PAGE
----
Athletic scholarships are largely regulated by the National Collegiate Athletic Association. There are also JUCO's and NAIA, National Association of Independent Athletics.
In 1973, the NCAA split its membership into three divisions: Division I, Division II, and Division III. Under NCAA rules, Division I and Division II schools can offer scholarships to athletes for playing a sport. Division III schools may not offer any athletic scholarships. Generally, larger schools compete in Division I and smaller schools in II and III.
Division I football is further divided into the Football Bowl Subdivision (FBS, formerly I-A) and Football Championship Subdivision (FCS, formerly I-AA). The two differ in several ways:
Some schools or leagues permitted by the NCAA to award athletic scholarships nevertheless prohibit them among their students. An example is the Ivy League, which is part of Division I FCS. The three service academies that participate in Division I FBS football (Army, Navy, and Air Force) are effectively exempt from NCAA scholarship limits because all students at those schools, whether or not they are varsity athletes, receive full scholarships from the service branch that operates the academy.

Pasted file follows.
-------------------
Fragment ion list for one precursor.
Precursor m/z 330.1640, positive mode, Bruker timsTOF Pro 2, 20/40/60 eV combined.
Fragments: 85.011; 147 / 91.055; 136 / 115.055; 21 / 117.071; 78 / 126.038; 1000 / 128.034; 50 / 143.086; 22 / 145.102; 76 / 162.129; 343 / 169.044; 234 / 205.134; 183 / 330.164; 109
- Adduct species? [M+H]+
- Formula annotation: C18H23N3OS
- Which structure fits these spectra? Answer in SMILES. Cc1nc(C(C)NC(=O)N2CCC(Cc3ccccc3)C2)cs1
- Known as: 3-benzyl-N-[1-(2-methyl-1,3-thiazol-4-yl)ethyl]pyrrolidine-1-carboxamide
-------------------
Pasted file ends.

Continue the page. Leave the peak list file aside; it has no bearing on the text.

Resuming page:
Institutions that engage in misconduct may be stripped of the ability to award a certain number of athletic scholarships. The ultimate penalty, the suspension of an entire athletic program from participation for a set period of time, is popularly known as "The Death Penalty"; it has only been levied three times against schools now in Division I: against Kentucky basketball in 1952, Southwestern Louisiana (now Louisiana-Lafayette) basketball in 1973, and SMU football in 1986.